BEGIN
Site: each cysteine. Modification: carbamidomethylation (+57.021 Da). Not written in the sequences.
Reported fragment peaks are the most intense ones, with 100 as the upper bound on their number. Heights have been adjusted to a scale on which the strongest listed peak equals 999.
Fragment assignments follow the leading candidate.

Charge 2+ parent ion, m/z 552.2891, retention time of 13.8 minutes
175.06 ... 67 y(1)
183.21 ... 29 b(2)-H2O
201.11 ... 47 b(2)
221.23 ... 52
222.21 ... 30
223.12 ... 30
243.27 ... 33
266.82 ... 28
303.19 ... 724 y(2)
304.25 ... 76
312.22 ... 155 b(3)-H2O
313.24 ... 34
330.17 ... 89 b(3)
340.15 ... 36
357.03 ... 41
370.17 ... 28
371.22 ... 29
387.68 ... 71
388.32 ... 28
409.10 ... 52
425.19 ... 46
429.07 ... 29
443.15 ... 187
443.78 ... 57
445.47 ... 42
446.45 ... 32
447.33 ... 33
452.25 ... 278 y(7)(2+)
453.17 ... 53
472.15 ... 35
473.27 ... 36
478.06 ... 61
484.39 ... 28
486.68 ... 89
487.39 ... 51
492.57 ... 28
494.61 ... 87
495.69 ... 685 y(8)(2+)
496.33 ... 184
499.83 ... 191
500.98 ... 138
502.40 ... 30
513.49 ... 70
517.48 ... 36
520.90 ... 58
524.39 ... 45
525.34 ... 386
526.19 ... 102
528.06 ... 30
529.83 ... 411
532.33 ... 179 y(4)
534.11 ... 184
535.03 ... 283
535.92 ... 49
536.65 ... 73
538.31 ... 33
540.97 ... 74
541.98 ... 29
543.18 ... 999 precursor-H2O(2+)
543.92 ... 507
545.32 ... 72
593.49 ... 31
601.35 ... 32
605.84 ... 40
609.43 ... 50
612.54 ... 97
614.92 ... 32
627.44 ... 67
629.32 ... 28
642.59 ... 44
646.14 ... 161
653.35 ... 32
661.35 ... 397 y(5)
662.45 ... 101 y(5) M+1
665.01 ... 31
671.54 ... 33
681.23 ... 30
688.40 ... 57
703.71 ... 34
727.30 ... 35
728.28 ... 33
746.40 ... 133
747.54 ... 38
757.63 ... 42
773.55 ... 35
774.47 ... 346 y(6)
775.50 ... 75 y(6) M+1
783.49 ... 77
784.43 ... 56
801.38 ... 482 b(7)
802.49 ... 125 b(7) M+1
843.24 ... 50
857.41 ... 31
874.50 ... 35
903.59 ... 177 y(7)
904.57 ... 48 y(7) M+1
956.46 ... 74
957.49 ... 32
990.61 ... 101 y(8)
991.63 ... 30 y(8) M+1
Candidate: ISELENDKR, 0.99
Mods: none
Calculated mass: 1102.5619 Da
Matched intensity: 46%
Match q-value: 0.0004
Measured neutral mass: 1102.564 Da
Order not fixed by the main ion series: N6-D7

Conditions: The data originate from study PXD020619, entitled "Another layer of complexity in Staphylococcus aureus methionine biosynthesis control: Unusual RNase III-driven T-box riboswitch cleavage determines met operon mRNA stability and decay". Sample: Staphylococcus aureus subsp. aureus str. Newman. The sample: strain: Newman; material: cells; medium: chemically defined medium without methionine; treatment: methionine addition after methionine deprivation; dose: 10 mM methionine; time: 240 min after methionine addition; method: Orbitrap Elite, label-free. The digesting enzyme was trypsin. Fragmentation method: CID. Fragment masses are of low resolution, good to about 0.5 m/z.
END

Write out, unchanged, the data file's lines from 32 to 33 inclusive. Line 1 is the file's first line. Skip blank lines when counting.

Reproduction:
452.25 ... 278 y(7)(2+)
453.17 ... 53